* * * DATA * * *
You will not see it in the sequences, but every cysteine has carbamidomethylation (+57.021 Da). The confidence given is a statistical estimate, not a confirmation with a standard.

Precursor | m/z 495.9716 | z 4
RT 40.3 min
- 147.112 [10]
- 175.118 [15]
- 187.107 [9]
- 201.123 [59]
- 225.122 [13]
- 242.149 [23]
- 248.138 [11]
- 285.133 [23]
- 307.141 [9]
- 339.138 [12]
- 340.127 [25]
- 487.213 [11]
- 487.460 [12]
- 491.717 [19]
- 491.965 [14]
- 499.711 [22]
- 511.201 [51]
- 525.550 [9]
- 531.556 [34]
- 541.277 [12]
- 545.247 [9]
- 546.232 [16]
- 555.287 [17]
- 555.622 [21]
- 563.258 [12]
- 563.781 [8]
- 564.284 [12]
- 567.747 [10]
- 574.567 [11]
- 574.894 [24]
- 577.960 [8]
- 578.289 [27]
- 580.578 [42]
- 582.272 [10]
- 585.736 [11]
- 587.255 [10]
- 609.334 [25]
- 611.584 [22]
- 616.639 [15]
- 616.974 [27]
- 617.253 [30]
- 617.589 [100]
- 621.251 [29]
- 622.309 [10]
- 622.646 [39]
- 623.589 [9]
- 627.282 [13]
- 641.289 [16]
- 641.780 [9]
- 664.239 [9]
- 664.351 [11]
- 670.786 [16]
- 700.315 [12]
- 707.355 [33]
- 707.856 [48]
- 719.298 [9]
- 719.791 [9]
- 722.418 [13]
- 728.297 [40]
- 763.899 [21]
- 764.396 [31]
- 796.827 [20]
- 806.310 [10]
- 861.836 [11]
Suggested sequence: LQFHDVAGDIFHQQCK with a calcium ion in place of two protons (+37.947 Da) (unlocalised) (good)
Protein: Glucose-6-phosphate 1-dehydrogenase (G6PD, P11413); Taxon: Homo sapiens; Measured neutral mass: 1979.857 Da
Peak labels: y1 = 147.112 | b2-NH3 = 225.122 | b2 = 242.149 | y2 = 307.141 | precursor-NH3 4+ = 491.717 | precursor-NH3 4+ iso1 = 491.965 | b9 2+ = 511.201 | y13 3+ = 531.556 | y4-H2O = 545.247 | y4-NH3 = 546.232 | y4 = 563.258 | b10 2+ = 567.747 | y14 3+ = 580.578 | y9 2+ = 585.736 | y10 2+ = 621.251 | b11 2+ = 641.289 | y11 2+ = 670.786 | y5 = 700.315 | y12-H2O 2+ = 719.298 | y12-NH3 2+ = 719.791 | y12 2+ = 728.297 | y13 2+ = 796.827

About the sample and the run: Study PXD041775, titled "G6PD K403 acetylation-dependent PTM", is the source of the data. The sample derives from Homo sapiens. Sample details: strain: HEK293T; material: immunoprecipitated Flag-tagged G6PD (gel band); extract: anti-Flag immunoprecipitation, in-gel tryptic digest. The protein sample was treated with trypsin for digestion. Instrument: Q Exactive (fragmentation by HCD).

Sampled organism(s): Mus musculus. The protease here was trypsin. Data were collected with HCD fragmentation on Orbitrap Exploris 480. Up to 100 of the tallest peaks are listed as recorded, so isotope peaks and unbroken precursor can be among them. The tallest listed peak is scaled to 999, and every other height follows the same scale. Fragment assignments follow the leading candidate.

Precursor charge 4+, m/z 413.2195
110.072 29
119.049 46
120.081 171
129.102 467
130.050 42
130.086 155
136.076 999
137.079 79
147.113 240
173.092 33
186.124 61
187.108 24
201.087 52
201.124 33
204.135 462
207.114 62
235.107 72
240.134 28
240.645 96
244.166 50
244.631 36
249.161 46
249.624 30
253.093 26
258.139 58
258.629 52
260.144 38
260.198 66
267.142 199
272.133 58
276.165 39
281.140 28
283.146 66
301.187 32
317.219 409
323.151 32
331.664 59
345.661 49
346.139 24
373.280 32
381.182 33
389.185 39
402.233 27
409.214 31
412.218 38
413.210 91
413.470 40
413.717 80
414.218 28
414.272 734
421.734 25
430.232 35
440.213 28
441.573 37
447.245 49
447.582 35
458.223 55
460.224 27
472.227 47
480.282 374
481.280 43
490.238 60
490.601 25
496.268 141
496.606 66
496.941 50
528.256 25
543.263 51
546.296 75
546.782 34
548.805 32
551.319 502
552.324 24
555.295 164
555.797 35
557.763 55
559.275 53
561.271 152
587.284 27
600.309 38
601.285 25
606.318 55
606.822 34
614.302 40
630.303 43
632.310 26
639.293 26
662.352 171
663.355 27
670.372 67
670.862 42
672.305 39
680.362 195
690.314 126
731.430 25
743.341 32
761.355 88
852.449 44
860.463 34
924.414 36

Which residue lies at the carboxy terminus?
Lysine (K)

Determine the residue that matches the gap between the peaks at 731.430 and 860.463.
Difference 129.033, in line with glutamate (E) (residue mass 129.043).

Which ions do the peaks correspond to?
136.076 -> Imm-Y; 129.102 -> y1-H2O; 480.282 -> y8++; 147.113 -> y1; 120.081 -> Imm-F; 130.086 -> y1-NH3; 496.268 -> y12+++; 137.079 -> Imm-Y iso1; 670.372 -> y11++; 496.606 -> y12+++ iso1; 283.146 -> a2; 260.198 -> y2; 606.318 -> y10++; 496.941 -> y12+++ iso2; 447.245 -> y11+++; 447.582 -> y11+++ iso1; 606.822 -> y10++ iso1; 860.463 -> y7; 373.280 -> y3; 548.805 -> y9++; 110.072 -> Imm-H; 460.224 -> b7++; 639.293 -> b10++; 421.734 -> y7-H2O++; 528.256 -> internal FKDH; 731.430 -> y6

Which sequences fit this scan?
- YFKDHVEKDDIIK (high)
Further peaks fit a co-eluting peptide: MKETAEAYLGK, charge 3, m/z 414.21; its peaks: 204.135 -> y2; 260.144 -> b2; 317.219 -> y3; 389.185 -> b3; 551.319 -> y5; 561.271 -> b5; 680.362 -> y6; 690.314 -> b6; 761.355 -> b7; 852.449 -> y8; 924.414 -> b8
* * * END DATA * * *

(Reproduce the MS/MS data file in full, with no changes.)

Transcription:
You will not see it in the sequences, but every cysteine has carbamidomethylation (+57.021 Da). The confidence given is a statistical estimate, not a confirmation with a standard.

Precursor | m/z 495.9716 | z 4
RT 40.3 min
- 147.112 [10]
- 175.118 [15]
- 187.107 [9]
- 201.123 [59]
- 225.122 [13]
- 242.149 [23]
- 248.138 [11]
- 285.133 [23]
- 307.141 [9]
- 339.138 [12]
- 340.127 [25]
- 487.213 [11]
- 487.460 [12]
- 491.717 [19]
- 491.965 [14]
- 499.711 [22]
- 511.201 [51]
- 525.550 [9]
- 531.556 [34]
- 541.277 [12]
- 545.247 [9]
- 546.232 [16]
- 555.287 [17]
- 555.622 [21]
- 563.258 [12]
- 563.781 [8]
- 564.284 [12]
- 567.747 [10]
- 574.567 [11]
- 574.894 [24]
- 577.960 [8]
- 578.289 [27]
- 580.578 [42]
- 582.272 [10]
- 585.736 [11]
- 587.255 [10]
- 609.334 [25]
- 611.584 [22]
- 616.639 [15]
- 616.974 [27]
- 617.253 [30]
- 617.589 [100]
- 621.251 [29]
- 622.309 [10]
- 622.646 [39]
- 623.589 [9]
- 627.282 [13]
- 641.289 [16]
- 641.780 [9]
- 664.239 [9]
- 664.351 [11]
- 670.786 [16]
- 700.315 [12]
- 707.355 [33]
- 707.856 [48]
- 719.298 [9]
- 719.791 [9]
- 722.418 [13]
- 728.297 [40]
- 763.899 [21]
- 764.396 [31]
- 796.827 [20]
- 806.310 [10]
- 861.836 [11]
Suggested sequence: LQFHDVAGDIFHQQCK with a calcium ion in place of two protons (+37.947 Da) (unlocalised) (good)
Protein: Glucose-6-phosphate 1-dehydrogenase (G6PD, P11413); Taxon: Homo sapiens; Measured neutral mass: 1979.857 Da
Peak labels: y1 = 147.112 | b2-NH3 = 225.122 | b2 = 242.149 | y2 = 307.141 | precursor-NH3 4+ = 491.717 | precursor-NH3 4+ iso1 = 491.965 | b9 2+ = 511.201 | y13 3+ = 531.556 | y4-H2O = 545.247 | y4-NH3 = 546.232 | y4 = 563.258 | b10 2+ = 567.747 | y14 3+ = 580.578 | y9 2+ = 585.736 | y10 2+ = 621.251 | b11 2+ = 641.289 | y11 2+ = 670.786 | y5 = 700.315 | y12-H2O 2+ = 719.298 | y12-NH3 2+ = 719.791 | y12 2+ = 728.297 | y13 2+ = 796.827

About the sample and the run: Study PXD041775, titled "G6PD K403 acetylation-dependent PTM", is the source of the data. The sample derives from Homo sapiens. Sample details: strain: HEK293T; material: immunoprecipitated Flag-tagged G6PD (gel band); extract: anti-Flag immunoprecipitation, in-gel tryptic digest. The protein sample was treated with trypsin for digestion. Instrument: Q Exactive (fragmentation by HCD).

Sampled organism(s): Mus musculus. The protease here was trypsin. Data were collected with HCD fragmentation on Orbitrap Exploris 480. Up to 100 of the tallest peaks are listed as recorded, so isotope peaks and unbroken precursor can be among them. The tallest listed peak is scaled to 999, and every other height follows the same scale. Fragment assignments follow the leading candidate.

Precursor charge 4+, m/z 413.2195
110.072 29
119.049 46
120.081 171
129.102 467
130.050 42
130.086 155
136.076 999
137.079 79
147.113 240
173.092 33
186.124 61
187.108 24
201.087 52
201.124 33
204.135 462
207.114 62
235.107 72
240.134 28
240.645 96
244.166 50
244.631 36
249.161 46
249.624 30
253.093 26
258.139 58
258.629 52
260.144 38
260.198 66
267.142 199
272.133 58
276.165 39
281.140 28
283.146 66
301.187 32
317.219 409
323.151 32
331.664 59
345.661 49
346.139 24
373.280 32
381.182 33
389.185 39
402.233 27
409.214 31
412.218 38
413.210 91
413.470 40
413.717 80
414.218 28
414.272 734
421.734 25
430.232 35
440.213 28
441.573 37
447.245 49
447.582 35
458.223 55
460.224 27
472.227 47
480.282 374
481.280 43
490.238 60
490.601 25
496.268 141
496.606 66
496.941 50
528.256 25
543.263 51
546.296 75
546.782 34
548.805 32
551.319 502
552.324 24
555.295 164
555.797 35
557.763 55
559.275 53
561.271 152
587.284 27
600.309 38
601.285 25
606.318 55
606.822 34
614.302 40
630.303 43
632.310 26
639.293 26
662.352 171
663.355 27
670.372 67
670.862 42
672.305 39
680.362 195
690.314 126
731.430 25
743.341 32
761.355 88
852.449 44
860.463 34
924.414 36

Which residue lies at the carboxy terminus?
Lysine (K)

Determine the residue that matches the gap between the peaks at 731.430 and 860.463.
Difference 129.033, in line with glutamate (E) (residue mass 129.043).

Which ions do the peaks correspond to?
136.076 -> Imm-Y; 129.102 -> y1-H2O; 480.282 -> y8++; 147.113 -> y1; 120.081 -> Imm-F; 130.086 -> y1-NH3; 496.268 -> y12+++; 137.079 -> Imm-Y iso1; 670.372 -> y11++; 496.606 -> y12+++ iso1; 283.146 -> a2; 260.198 -> y2; 606.318 -> y10++; 496.941 -> y12+++ iso2; 447.245 -> y11+++; 447.582 -> y11+++ iso1; 606.822 -> y10++ iso1; 860.463 -> y7; 373.280 -> y3; 548.805 -> y9++; 110.072 -> Imm-H; 460.224 -> b7++; 639.293 -> b10++; 421.734 -> y7-H2O++; 528.256 -> internal FKDH; 731.430 -> y6

Which sequences fit this scan?
- YFKDHVEKDDIIK (high)
Further peaks fit a co-eluting peptide: MKETAEAYLGK, charge 3, m/z 414.21; its peaks: 204.135 -> y2; 260.144 -> b2; 317.219 -> y3; 389.185 -> b3; 551.319 -> y5; 561.271 -> b5; 680.362 -> y6; 690.314 -> b6; 761.355 -> b7; 852.449 -> y8; 924.414 -> b8